The Olympics are not only about games, they are about discovery and creation of spectacular moments. There are athletes who have graced the Olympic stage with their presence and left a mark that cannot be replaced.
Muhammad Ali, Atlanta 1996
The lighting of the Olympic flame is a special moment at every Olympic Games, but Muhammad Ali’s is one of the most touching.
It came nearly 40 years after he won gold in boxing. The world held their breath as he held the torch with shaking hands as a result of Parkinson’s disease.
It came as a reminder that not even illness can stop the world’s greatest athletes.
Adebe Bikila was placed on the Ethiopian Olympic team after another athlete was injured.
He made all the way to the men’s marathon to learn the shoes he was given didn’t fit. So he ran barefoot. That day, an unknown athlete and son of a shepherd became a gold medalist.
He won another gold medal in Tokyo, four years later … with shoes.
The Olympic games embrace the spirit of unity and time and time again, athletes have displayed this. We have seen athletes picking each other up and forgetting the gold ahead. We have seen then cry and laugh together. These are the moments the games were made for.
After pulling out of the 1988 games in Seoul for an achilles tendon injury, four years and five surgeries later Derek Redmond arrived at the 1992 Barcelona Summer Olympics determined to win.
Devastatingly, the British runner who specialized in the 400-meter race tore his hamstring halfway through the semifinals. Collapsing from pain, Redmond got up and began to hobble to the finish line. His father, Jim Redmond, soon appeared by his side and together they made their way to the finish line. Steps from the end, Jim released his son and the athlete finished the race.
“I wasn’t doing it for the crowd. … I was doing it for me. Whether people thought I was an idiot or a hero, I wanted to finish the race,” Redmond said.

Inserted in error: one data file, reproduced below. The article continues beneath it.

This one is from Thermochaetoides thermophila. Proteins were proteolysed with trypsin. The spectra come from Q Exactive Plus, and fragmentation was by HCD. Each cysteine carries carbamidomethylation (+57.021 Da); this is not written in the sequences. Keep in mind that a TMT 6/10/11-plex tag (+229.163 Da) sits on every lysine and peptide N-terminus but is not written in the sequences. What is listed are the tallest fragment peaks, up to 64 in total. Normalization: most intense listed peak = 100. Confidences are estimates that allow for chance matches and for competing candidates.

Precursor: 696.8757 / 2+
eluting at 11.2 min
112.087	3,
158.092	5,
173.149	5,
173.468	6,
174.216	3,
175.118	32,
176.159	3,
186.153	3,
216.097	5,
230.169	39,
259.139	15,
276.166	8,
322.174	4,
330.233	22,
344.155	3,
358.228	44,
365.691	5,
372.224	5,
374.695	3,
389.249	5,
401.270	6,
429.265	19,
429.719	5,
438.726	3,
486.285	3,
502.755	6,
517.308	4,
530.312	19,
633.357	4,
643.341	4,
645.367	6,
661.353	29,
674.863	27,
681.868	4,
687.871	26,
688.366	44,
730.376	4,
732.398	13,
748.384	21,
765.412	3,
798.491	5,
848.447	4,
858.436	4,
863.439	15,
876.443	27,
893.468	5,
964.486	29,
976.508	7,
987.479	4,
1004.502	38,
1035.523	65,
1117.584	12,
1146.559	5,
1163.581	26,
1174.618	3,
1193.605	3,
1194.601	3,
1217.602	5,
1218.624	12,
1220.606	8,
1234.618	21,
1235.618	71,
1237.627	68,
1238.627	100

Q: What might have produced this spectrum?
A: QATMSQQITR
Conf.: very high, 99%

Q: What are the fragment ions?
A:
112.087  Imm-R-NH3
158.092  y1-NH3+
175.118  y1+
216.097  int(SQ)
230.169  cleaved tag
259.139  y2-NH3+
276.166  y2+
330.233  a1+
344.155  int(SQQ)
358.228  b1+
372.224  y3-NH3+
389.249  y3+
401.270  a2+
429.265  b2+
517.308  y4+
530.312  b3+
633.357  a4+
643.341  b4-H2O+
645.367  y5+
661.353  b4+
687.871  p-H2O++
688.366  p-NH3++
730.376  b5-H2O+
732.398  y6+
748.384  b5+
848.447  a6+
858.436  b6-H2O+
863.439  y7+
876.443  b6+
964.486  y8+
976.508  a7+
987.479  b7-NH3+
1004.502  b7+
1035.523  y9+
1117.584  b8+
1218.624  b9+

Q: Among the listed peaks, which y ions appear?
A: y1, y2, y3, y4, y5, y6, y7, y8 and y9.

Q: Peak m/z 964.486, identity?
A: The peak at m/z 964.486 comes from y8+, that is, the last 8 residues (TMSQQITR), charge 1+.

Canadian sailor Lawrence Lemieux sacrificed his chance at gold to save the lives of two fellow competitors at the 1988 Seoul Summer Olympics. Sitting in second place during the fifth of his seven races, Lemieux rowed off course to rescue Singaporean sailors who had capsized in the dangerous and choppy waters. Lemieux hauled the men onto his sailboat until the rescue team came to retrieve them, and the Canadian waterman made his way back into the race.
Despite coming in 11th place after the incident, Lemieux was awarded an honorary second-place finish and a Pierre de Coubertin medal for his “sportsmanship, self-sacrifice and courage,” the former International Olympic Committee president Juan Antonio Samaranch said.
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The Olympic games is a space where there is no bias. Every athlete no matter their gender, size or belief, comes here and shows the world what they’ve got. Hearts and hopes can be broken but bravery is what everyone displays.
- Olympians of all shapes and sizes
Simone Biles, at 4ft 8ins, is the shortest participating contestant, but Ragan Smith, 16, a reserve for the US gymnastic team, is just 4ft 6ins. The picture of Smith with US basketball player DeAndre Jordan, 6ft 11ins, is one of the best of the games. Neither is age any barrier: there are 48 years separating the youngest competitor, Gaurika Singh, 13, a swimmer from Nepal, and Australian equestrian Mary Hanna, 61.
- Olympic heartbreak
If any picture can sum up true Olympic heartbreak, surely that which Team GB judo star Ashley McKenzie posted immediately after his defeat in the second round of the men’s under-60kg succeeds. He is seen curled up in abject misery on the floor next to bins after being taken out by world champion Kazakh Yeldos Smetov. On his Instagram account McKenzie writes: “This explain a lot of things!! I don’t think I need to say much more about how I feel, thank you all for the support!”.
- Simon Biles defying gravity
Everyone has run out of superlatives to describe showstopper Simone Biles, whose status as star of the 2016 games seems assured. The pocket-rocket Texan gymnast, aged 19, who has won 10 world championship medals since 2013, dominated to win the all-around gold. The 4ft 8ins athlete has been described as perhaps the greatest ever gymnast, with gravity-defying moves on the vault, uneven bars, beam and floor.